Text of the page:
"Memorial Day....then & now" (May2018)

Memorial Day….then and now!

It is Memorial Day 2018, in cemeteries across the country flags will flutter, flowers will grace the graves of the departed, and bugles will sound the mournful notes of Taps. The crowds paying tribute, however, are growing sparse.
Begun as a way to honor Civil war dead, the commemoration was long called Decoration Day from the practice of decorating graves. The observance was held on May 30th no matter the day of the week. Since 1971, Memorial Day has been observed on the last Monday in May. Now firmly ingrained as the traditional start of the summer season, the solemn reasons behind the day have faded despite the continuing sacrifices of so many . Seventy-three years ago, it was very different. Memorial Day 1945 marked an uneasy time of mixed emotions. there was celebration, remembrance, and dread. World War II in Europe was over by three weeks and no more battle casualties would join the rows of crosses planted from North Africa to the beaches of Normandy and across France to Germany. But the war in the Pacific still raged.
In the far Pacific, forces led by Admiral Chester W. Nimitz battled to wrap up the invasion of Okinawa, a long and bloody struggle that cost the lives of more than 12,000 American soldiers, sailors and marines. In the Pacific that year, Memorial Day observances were particularly solemn. Fresh graves were decorated in cemeteries with names largely unknown a year earlier: Saipan, Peleliu, Leyte, Iwo Jima and Okinawa. In the United States, former First Lady Eleanor Roosevelt intended to pay a quiet visit to her husband Franklin's fresh grave at Hyde Park, but found instead an overflowing crowd of well-wishers. President Truman sent a message to a "Salute to the GI's of the United Nations" rally in Madison Square Garden. The new president emphasized the four essential human freedoms long articulated by Roosevelt: freedom of speech, freedom of religion, freedom from want, and freedom from fear.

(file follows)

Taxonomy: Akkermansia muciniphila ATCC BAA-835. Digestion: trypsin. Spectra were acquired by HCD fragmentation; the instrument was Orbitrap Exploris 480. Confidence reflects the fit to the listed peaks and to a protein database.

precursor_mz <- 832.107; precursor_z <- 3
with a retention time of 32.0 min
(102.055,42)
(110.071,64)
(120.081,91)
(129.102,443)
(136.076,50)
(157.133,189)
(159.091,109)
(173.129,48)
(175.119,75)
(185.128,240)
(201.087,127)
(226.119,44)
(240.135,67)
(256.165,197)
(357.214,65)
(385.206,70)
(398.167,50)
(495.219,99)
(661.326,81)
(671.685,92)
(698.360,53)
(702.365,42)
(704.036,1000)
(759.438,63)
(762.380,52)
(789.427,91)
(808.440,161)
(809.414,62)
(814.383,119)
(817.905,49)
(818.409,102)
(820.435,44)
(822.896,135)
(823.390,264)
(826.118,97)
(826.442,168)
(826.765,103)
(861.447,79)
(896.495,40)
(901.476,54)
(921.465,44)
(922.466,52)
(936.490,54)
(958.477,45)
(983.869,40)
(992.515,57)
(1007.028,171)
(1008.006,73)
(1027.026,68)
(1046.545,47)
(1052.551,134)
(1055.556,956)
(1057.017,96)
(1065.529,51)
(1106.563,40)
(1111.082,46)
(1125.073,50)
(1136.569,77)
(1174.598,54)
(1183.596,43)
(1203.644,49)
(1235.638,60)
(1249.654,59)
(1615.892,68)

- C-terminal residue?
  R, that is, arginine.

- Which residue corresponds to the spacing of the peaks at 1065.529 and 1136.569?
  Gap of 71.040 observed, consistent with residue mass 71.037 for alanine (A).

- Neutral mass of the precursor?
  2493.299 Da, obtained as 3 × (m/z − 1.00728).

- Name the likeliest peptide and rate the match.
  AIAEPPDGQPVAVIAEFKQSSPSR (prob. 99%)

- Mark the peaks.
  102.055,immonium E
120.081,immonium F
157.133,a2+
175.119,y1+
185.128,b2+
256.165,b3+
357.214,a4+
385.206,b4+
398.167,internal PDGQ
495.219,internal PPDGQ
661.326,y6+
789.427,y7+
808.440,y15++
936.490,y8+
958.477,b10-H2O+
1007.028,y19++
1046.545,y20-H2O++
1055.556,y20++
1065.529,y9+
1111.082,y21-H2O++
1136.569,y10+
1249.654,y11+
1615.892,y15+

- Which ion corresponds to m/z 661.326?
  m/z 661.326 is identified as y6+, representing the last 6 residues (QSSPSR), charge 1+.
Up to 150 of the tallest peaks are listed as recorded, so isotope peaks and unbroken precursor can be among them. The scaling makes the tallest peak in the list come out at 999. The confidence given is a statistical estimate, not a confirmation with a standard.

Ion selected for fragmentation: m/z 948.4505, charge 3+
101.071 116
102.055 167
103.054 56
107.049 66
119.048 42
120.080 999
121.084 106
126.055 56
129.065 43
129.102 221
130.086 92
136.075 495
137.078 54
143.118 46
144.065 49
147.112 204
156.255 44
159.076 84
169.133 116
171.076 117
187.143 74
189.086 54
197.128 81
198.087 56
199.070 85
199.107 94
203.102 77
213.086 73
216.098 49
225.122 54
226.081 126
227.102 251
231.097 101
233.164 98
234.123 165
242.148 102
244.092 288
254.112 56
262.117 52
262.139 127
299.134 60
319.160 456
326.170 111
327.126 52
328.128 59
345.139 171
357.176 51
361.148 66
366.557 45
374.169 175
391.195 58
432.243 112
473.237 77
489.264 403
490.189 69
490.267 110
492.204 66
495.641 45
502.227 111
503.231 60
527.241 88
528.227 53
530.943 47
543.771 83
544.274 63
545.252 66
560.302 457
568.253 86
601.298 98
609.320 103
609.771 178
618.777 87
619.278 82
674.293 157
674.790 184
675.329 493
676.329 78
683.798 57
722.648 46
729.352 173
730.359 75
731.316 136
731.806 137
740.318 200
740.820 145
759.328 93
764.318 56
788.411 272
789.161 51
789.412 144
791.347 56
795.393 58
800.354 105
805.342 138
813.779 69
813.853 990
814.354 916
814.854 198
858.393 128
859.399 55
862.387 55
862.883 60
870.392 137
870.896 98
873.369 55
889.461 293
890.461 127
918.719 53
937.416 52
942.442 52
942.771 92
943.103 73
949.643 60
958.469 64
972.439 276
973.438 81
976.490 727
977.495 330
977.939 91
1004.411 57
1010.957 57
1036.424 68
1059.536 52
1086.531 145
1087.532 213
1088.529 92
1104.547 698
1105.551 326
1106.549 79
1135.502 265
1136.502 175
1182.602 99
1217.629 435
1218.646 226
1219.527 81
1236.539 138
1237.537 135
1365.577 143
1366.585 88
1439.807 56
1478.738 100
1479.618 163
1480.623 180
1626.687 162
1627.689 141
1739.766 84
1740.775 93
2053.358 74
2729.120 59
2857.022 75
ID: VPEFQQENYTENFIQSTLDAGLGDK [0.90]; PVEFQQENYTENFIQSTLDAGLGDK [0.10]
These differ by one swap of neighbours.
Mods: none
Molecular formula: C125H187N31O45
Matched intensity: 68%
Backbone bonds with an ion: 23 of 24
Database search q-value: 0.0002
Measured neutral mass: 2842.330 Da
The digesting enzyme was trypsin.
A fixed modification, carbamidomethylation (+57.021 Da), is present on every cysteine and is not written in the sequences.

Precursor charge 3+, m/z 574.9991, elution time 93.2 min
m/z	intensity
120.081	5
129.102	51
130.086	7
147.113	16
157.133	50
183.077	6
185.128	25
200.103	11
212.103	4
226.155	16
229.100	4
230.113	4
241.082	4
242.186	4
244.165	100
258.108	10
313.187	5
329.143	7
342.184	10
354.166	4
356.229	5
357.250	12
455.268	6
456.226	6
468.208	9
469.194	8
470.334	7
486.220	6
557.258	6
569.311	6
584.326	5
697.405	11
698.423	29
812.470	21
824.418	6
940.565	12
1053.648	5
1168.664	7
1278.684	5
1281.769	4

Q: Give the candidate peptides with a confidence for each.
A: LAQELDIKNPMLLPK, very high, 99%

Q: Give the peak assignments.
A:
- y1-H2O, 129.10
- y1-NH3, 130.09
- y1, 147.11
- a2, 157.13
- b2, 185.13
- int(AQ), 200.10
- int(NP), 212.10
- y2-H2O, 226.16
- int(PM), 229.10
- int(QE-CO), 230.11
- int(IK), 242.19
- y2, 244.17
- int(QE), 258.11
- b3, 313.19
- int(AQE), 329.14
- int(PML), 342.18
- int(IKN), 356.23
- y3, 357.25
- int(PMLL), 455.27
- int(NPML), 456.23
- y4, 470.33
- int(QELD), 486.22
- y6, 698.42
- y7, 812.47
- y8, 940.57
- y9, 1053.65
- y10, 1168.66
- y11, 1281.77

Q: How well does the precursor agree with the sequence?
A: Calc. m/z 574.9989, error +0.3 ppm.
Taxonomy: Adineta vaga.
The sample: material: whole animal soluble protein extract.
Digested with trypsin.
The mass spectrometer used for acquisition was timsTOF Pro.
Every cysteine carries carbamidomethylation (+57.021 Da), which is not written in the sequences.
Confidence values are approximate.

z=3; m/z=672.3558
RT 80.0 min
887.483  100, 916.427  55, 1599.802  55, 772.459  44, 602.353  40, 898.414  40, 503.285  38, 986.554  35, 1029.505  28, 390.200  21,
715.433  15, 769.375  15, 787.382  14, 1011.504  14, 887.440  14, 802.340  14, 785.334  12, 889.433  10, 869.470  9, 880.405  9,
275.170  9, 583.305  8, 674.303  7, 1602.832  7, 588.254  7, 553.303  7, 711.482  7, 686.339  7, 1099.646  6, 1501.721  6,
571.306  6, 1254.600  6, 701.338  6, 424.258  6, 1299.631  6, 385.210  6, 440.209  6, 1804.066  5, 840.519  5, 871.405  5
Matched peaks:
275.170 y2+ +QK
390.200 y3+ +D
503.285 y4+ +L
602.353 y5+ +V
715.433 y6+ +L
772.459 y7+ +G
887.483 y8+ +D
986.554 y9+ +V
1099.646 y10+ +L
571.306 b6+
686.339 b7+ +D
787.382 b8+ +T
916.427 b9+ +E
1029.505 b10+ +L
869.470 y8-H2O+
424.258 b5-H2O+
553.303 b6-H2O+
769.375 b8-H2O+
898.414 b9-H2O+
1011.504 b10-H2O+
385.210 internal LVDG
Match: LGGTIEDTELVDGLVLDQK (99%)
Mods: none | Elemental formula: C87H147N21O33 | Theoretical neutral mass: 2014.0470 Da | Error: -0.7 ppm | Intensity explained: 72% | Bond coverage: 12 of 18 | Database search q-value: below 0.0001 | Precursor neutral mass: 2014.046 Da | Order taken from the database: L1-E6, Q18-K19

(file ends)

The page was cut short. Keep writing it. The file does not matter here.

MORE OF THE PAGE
On the West Coast, ports and shipyards continued to fill supply lines with men and material in anticipation of bitter and costly invasions to come. Yet, there was also the anticipation of hordes of returning servicemen. On that Memorial Day, seventy-three years ago - a day one newspaper called "a day of dedication" - there was indeed hope that battlefields would become relics of the past. Such has not been the case. No one foresaw then the places American soldiers, sailors, marines and airmen, as well as coast guard personnel, firefighters, and law enforcement officers, would be required to make a stand. To the World War II names would be added Chosin Reservoir in Korea, Khe Sanh and Pleiku in Vietnam, Kirkuk in Iraq, the Korangal Valley of Afghanistan, the World Trade Center and a thousand others at home and around the world.
On this Memorial day, we honor the sacrifices of prior generations. We honor the sacrifices of men and women next door who served or continue to serve our country. And we pledge never to forget the true meaning of Memorial Day. We would not have the privilege of celebrating this day and honoring so many memories without the sacrifices of those who gave their last full measure of devotion.